Fixed and variable costs
The following report aims to explore and analyse the possibility of all costs being either fixed or variable. The concept that costs are either one or the other gives certain doubt whether the terms ‘semi-variable' or ‘semi-fixed' costs are without a doubt useful. In order to present a precise argument in favour of the original question, it is very important to identify the fixed and variable costs and their main differences.
According to Drury (2008), short term variable costs ‘vary in direct proportion to the volume of activity', that is, doubling up the level of activity will double the total variable cost. The author additionally argues that total variable costs are linear and unit variable costs are stable. Effectively, it is unlikely that variable cost per unit will be invariable for all levels of activity. Examples of short-term variable manufacturing costs include labour, direct materials and power to function the equipment. The important factor about these costs is the fact that they are thought to vary directly equally balanced to operating activity within a certain range of activity. Alternatively, it can be argued that non-manufacturing costs could include sales commissions, which rise and fall with sales price, and petrol, which changes with the number of miles travelled.
Wheetman (2006) states ‘a fixed cost is one which is not affected by changes in the level of activity over a defined period of time', even though the author also argues that this may change in the longer term – for example rent, might be fixed for a period of one year, but may then be problem to be reviewed at the end of every year. In addition to this, total fixed costs are stable for all levels of activity while unit fixed costs decrease proportionally with the level of activity. For example, if the total fixed costs are £15000 for a month, the fixed costs per unit will diminish proportionally to the raise of the number of units produced. Consequently, if the number of units produced were to increase from one to ten, the fixed cost per unit would for that reason decrease from £15000 to £1500.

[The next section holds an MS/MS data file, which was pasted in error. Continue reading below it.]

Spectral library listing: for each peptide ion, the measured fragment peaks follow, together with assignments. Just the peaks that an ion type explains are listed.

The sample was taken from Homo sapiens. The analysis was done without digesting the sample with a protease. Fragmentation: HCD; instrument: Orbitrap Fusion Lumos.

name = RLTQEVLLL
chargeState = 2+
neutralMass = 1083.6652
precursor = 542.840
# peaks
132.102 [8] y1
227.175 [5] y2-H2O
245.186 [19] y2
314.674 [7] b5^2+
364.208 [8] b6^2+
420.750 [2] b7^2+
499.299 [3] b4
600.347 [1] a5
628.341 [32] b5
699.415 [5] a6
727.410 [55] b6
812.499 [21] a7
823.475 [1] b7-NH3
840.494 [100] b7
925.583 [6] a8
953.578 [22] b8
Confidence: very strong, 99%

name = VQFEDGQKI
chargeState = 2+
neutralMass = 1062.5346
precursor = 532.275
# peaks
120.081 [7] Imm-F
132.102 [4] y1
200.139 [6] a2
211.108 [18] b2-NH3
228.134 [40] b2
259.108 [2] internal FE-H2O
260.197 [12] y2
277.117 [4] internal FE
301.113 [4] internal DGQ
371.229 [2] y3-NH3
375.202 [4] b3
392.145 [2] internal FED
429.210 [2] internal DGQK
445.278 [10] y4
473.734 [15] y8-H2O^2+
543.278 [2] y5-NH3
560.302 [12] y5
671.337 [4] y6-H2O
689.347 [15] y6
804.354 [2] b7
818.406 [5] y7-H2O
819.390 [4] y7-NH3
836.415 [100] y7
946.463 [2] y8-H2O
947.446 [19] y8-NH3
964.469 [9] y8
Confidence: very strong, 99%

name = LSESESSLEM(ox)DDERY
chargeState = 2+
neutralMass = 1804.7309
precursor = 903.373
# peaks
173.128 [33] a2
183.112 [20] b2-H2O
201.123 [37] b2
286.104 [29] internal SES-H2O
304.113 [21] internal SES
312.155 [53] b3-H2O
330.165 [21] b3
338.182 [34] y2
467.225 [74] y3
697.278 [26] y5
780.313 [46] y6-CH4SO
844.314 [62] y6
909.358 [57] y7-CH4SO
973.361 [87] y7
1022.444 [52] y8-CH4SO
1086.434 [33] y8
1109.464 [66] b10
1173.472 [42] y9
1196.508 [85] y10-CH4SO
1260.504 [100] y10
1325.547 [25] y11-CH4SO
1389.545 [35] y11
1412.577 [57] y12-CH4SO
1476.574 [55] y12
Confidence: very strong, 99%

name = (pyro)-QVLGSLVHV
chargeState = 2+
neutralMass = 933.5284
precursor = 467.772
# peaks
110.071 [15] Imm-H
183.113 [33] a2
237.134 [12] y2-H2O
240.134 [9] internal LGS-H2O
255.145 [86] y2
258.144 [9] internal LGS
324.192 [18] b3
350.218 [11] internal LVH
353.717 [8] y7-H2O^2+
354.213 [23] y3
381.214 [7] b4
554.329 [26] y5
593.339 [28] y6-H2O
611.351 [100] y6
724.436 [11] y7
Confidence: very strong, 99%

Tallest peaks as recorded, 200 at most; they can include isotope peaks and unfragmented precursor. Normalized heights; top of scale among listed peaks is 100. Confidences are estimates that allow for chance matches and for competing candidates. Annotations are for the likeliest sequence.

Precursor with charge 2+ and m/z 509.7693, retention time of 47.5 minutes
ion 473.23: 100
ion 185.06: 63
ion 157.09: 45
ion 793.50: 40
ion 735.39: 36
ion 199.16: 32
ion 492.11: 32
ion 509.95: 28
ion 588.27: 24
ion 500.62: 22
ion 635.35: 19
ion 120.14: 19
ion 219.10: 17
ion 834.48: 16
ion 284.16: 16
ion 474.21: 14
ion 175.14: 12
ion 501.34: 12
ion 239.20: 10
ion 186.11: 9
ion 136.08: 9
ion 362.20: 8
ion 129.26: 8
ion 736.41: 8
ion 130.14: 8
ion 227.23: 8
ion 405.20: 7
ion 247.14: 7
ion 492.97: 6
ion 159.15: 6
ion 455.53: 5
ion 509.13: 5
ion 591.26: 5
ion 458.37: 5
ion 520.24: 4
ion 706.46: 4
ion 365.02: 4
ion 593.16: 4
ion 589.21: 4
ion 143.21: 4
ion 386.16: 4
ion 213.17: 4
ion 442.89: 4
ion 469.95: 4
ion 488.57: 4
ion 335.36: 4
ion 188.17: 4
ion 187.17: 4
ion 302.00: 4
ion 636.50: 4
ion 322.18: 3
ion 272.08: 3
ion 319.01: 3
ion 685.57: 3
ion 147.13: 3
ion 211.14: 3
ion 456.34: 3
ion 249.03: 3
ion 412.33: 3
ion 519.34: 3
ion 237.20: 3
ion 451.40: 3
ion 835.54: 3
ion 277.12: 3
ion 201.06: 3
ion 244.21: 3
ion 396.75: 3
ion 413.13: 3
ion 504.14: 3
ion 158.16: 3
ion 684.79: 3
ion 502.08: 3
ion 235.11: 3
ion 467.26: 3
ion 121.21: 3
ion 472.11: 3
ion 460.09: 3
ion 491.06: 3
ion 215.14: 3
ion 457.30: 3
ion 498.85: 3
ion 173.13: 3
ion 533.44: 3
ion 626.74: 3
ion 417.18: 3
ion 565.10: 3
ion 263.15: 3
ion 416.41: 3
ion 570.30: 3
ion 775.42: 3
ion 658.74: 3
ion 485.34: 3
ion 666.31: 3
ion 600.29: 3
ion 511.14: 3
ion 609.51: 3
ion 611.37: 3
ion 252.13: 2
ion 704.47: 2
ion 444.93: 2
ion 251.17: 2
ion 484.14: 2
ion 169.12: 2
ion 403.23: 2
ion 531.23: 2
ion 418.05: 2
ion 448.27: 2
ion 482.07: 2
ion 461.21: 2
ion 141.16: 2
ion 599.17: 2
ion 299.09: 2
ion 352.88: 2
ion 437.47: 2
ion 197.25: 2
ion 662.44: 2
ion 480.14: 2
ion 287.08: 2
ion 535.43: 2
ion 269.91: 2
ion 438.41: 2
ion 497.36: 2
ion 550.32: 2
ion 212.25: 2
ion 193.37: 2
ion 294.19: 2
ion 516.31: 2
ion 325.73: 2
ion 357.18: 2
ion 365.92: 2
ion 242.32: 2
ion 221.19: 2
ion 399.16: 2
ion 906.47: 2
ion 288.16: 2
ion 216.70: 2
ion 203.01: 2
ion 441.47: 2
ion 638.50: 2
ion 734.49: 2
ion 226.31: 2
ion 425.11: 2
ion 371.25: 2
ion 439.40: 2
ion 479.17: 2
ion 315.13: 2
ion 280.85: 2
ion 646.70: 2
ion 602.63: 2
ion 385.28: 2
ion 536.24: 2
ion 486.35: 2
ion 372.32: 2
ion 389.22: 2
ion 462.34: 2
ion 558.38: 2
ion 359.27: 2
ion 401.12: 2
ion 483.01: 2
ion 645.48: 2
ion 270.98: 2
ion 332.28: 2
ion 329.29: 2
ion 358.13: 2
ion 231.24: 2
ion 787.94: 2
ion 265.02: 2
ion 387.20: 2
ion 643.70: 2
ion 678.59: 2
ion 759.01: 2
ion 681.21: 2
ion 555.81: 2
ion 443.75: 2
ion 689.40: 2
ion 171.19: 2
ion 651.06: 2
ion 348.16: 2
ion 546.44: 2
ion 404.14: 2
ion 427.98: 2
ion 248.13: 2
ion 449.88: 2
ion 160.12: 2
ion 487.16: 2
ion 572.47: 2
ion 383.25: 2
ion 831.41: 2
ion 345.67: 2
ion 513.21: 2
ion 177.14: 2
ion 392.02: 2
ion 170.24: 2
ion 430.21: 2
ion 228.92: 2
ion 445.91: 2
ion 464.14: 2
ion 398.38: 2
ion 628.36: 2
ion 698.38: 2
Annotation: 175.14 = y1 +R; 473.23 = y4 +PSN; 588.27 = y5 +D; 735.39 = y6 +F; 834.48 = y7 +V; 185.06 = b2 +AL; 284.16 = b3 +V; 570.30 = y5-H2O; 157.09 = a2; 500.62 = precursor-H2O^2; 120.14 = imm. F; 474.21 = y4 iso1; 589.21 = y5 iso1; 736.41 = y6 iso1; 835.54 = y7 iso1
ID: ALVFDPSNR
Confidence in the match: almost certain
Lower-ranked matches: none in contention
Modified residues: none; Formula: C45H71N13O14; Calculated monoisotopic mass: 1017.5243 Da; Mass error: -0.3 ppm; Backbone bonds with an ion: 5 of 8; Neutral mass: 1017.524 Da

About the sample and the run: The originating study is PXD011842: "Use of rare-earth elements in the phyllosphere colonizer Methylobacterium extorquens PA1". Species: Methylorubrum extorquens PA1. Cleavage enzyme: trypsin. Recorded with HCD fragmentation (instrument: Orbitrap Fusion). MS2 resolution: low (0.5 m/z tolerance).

The most essential and key factor in relation to fixed and variable costs is the fact that the difference between them must be made in relation to the time period under deliberation. Over a adequately long time period of several years, it could be disagreed between parties that all costs are variable. During such a long period of time, tightening in demand will be gone along with reductions in practically all categories of costs. For example, senior managers can be set free, machinery need not be replaced and even buildings and lands can be sold. Correspondingly, large expansions in activity will ultimately cause all categories of costs to rise. Within shorter time periods, costs will be fixed or variable in relation to changes in activity. The shorter the time period, the greater the possibility that a certain cost will be fixed. An example of this is a time period of one year, whereby the costs of providing the firm's operating capability such as depreciation and the salaries of senior managers are likely to be fixed no matter to changes in activity. Decisions on the firm's proposed future prospective level of operating capacity will determine the amount of capacity costs to be acquired. These decisions will have been made previously as part of the capital budgeting and long-term planning process. (Drury 2003). Once these decisions have been made, they cannot easily be inverted in the short-term. Plant investment and desertion decisions therefore should not be based on short-term fluctuations in demand within a particular year. Instead, they should be reviewed at regular intervals as part of the long-term planning process and decisions made based on long-run demand over several years. Thus, capacity costs will be inclined to be fixed in relation to changes of activity within short-term periods; such as one year. However, over long-term, period of several years, important changes in demand will cause capacity costs to change.